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March 2001Retreatment without Success


This 32 year old female was referred to me for endodontic consideration of teeth #s 21 and 22. Both had been endodontically treated by the referring generalist several weeks earlier without resolution of symptoms.

The patient initially presented with percussive sensitivity and acute discomfort to palatal or incisal pressure. Both teeth appeared to be virgin with the exception of the previous access openings. There was no history of trauma or discoloration. Palpation sensitivity was present over the apices and adjacent areas. There was no intra or extra oral swelling. The periapical areas showed slight thickening of the PDL spaces with short fill of 321 and long fill of #22.(Fig.1)

I was familiar with the clinician who performed the initial treatment and although the endodontic fillings were less than perfect, I was surprised at the level of discomfort that the patient was displaying. She was in acute distress and medicating herself several times a day with Tylenol #3 and Ibuprophen 400 mg. Even these medications barely controlled the pain that she claimed was in the general area but localized to these two teeth. Percussive sensitivity remained acute. She was becoming distraught and was considering extraction.

After my initial examination, I decided to retreat the case conventionally. The patient was scheduled for nonsurgical endodontic retreatment. Administration of local anesthesia to the area seemed to provide immediate relief. Rubber dam was placed and the initial gutta percha fillings were removed. Nothing unusual was found. The canals were recleaned, shaped and the case was repacked using my standard technique of vertical condensation of warm gutta percha and Kerr sealer. (Fig 2.) I suggested that she continue with the NSAIDs and report to me in 48 hrs.

Fig. 2

After 48 hrs the patient reported that the symptoms had not been relieved and that she was still in severe discomfort. What could I have missed?

Fig. 3

Fig. 4

I decided to schedule the patient for surgical approach, although I was concerned that radiographically the case looked absolutely normal. (This was to prove to be a very important finding in resolving the case.) A standard BU (Trapezoidal) flap was raised and the root apices were beveled and retrofilled. (Figs. 4- 6) Again, I was surprised to find that the periapical areas appeared to be clinically normal in all respects. ( Although my intuition told me that there was been no endodontically definable pathology, I had to cover all the endodontic possibilities.)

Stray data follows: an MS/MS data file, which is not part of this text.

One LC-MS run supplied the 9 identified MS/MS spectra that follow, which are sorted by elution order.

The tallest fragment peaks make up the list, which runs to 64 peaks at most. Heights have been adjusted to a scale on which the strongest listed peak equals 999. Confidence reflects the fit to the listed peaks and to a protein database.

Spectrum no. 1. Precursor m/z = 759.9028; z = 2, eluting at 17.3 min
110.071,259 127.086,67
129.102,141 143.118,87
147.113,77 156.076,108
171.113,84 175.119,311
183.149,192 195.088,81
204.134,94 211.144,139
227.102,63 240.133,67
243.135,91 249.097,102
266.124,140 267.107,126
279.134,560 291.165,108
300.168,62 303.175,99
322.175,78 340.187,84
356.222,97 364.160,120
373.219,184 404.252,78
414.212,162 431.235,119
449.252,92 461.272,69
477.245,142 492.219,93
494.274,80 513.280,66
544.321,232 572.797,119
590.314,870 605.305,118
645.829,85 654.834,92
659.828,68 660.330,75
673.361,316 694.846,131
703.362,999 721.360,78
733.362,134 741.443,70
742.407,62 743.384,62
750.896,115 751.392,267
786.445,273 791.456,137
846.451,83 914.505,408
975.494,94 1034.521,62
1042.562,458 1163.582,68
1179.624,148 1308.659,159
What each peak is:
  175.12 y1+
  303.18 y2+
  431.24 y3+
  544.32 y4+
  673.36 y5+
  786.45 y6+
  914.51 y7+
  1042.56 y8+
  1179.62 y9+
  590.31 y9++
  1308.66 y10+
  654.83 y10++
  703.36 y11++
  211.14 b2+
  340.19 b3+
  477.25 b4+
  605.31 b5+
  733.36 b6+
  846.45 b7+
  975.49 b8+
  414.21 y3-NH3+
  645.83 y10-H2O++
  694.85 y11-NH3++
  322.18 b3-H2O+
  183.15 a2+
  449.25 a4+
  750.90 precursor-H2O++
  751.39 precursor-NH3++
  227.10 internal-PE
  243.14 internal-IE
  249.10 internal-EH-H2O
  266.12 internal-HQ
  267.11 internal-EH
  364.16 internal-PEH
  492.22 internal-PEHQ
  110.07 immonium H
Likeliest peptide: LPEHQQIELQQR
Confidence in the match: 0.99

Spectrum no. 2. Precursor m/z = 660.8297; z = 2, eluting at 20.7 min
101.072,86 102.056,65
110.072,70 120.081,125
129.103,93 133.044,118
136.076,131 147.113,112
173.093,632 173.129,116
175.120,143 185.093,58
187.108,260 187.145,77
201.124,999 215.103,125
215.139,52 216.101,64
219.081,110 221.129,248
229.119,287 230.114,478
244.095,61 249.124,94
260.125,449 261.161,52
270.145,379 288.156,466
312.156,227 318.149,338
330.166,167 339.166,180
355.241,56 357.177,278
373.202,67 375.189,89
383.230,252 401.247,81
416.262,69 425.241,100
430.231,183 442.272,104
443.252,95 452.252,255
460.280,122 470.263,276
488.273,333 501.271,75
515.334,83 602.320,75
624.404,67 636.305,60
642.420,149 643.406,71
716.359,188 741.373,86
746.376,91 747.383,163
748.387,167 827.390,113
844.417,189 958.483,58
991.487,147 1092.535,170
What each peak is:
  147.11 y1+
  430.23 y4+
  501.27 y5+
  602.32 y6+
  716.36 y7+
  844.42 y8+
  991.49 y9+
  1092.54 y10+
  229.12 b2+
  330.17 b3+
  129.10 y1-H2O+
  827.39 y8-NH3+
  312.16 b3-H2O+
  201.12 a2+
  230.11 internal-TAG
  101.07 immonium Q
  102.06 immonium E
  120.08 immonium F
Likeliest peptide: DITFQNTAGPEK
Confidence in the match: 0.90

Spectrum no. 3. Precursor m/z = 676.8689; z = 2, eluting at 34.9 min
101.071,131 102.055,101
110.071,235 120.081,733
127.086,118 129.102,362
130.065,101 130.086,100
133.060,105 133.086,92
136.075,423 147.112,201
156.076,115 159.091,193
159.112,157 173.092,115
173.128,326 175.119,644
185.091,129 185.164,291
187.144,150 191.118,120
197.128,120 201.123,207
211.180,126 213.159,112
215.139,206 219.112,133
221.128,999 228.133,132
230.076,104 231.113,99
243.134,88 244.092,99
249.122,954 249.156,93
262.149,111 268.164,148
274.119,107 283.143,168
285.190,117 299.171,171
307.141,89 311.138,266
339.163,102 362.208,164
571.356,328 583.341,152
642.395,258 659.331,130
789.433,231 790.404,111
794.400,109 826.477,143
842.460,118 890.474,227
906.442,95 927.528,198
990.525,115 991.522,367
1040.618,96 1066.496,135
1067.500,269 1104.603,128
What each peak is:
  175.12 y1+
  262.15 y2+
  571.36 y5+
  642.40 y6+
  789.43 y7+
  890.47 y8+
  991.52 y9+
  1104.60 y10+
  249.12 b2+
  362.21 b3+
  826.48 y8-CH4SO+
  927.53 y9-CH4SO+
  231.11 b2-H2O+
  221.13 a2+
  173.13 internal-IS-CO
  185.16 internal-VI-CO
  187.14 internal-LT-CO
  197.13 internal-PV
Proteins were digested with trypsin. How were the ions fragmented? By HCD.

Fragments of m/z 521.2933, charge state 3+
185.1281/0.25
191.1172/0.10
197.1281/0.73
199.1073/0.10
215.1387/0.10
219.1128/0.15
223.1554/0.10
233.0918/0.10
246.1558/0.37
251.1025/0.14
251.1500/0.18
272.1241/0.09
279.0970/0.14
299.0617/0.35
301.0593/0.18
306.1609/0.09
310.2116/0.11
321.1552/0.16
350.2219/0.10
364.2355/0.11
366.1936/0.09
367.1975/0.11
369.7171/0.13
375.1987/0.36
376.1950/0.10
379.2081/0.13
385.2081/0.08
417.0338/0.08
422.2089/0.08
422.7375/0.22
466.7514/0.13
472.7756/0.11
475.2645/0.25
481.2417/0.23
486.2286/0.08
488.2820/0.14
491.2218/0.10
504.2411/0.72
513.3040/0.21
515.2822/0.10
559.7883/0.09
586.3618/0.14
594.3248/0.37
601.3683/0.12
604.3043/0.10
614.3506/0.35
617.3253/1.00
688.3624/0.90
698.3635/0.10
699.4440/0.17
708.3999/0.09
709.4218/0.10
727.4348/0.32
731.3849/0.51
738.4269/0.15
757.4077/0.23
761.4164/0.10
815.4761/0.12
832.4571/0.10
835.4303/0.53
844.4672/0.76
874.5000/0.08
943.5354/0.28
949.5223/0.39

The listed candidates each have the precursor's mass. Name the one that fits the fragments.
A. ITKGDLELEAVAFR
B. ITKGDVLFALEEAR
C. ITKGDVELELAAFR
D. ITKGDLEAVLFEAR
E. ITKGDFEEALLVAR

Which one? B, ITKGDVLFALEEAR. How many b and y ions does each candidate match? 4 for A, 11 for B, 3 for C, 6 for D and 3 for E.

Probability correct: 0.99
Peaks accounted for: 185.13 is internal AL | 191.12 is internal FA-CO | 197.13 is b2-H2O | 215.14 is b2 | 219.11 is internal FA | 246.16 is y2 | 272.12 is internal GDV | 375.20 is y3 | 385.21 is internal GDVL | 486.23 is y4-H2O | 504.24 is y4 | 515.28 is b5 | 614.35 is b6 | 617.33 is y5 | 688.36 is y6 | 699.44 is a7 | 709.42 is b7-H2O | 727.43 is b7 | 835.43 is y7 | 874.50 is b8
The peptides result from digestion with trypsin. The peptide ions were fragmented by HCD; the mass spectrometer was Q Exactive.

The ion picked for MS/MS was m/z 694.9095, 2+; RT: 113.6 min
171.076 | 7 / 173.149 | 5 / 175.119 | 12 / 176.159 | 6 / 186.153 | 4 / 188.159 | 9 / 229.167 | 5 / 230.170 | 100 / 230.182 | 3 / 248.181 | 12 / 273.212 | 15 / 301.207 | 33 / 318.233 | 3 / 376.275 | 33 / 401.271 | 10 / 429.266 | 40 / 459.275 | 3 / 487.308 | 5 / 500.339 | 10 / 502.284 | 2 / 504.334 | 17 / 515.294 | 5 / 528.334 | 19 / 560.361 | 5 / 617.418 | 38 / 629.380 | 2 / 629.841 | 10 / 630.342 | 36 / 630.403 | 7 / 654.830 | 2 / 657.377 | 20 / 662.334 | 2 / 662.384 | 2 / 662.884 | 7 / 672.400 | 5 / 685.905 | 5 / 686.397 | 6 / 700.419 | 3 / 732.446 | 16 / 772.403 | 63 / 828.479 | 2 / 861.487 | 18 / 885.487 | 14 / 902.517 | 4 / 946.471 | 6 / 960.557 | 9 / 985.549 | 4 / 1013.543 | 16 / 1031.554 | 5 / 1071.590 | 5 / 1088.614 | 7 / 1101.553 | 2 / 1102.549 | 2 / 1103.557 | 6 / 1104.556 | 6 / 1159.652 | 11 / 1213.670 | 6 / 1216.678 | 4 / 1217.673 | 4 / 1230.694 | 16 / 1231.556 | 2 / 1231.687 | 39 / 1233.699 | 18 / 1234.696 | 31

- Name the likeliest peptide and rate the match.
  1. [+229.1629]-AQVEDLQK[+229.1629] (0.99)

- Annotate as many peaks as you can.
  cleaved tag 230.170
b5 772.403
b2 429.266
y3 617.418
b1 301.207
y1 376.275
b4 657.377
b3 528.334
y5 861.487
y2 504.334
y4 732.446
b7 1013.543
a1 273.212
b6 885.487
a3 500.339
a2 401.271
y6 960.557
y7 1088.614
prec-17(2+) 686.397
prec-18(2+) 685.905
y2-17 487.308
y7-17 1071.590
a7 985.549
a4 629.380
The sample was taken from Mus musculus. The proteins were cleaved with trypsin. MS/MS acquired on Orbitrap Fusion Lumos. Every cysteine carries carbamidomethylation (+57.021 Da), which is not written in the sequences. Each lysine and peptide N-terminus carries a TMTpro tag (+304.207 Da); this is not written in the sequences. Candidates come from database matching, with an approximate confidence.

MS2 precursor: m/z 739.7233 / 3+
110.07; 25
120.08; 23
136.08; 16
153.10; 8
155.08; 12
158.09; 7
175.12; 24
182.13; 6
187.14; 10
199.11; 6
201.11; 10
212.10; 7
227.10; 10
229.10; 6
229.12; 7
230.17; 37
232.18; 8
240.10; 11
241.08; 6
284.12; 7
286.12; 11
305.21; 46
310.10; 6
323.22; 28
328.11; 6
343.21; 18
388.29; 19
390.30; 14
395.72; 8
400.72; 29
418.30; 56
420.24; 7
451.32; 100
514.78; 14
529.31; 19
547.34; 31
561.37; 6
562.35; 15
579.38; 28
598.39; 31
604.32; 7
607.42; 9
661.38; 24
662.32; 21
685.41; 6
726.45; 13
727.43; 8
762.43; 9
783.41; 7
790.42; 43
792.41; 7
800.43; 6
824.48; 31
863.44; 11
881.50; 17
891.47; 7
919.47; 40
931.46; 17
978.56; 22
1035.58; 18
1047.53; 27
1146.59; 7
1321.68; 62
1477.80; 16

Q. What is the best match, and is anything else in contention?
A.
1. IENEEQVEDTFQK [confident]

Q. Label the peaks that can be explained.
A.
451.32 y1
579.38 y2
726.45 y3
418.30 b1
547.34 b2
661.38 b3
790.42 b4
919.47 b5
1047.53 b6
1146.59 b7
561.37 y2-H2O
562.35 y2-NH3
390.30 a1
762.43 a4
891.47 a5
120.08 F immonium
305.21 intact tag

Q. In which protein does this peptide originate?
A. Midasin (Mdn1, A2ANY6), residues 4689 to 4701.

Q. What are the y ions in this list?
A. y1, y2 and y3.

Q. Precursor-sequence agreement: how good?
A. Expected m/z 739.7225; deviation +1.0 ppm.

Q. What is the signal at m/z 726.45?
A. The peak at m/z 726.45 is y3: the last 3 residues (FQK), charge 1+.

Figs. 5 & 6 - Retrofills in place

The flap was sutured with 5/0 Prolene (Fig 7) and given standard post op instructions as well as another prescription for Tylenol #3. ( By now the pharmacy had been making inquiries as to why the patient was consuming vast quantities of this Codiene based narcotic preparation.)

Fig. 7

Symptoms persisted and I was close to being out of answers. At this point I began to question the initial diagnosis. Why were the patient's symptoms not responding to competent and correct endodontic care?

The answer was that the problem had never been endodontic in the first place. After this extended treatment attempt, I decided to place the patient on Tegretol 200 mg tid on the assumption that her symptoms were associated with a neurologically related problem. Her symptoms resembled that of an atypical facial neuralgia or neuritis involving the Maxillary division of the Trigeminal nerve. To make matters worse, the patient developed an allergic reaction to the medication that required brief hospitalization, but her symptoms did resolve with the medication. Her medication was changed to a different drug and she responded favorably.

Retreatment Diagnosis can often be difficult. Be sure the initial diagnosis is correct before attempting retreatment.

1. Virgin teeth do not spontaneously become endodontically involved as a rule. (There are rare exceptions with certain medical or developmental problems )
2. Two adjacent teeth rarely become symptomatic in exactly the same way at exactly the same time unless trauma is involved. Even then, it is very rare.
3. Pulp tests performed prior to commencement of the initial treatment would have likely yielded a positive response, contraindicating endodontic treatment. This would have suggested that referral, rather than endodontics , was indicated.
4. Be confident in your treatment. If you are satisfied with the clinical and radiographic appearance of your endodontic treatment, then it is very likely that symptomatic patients that are having problems have a condition unrelated to the endodontic seal. These problems can include adjacent cracked teeth, vertical root fractures, periodontal problems, occlusal problems, or , as in this case, neurological problems misinterpreted as pain of endodontic origin.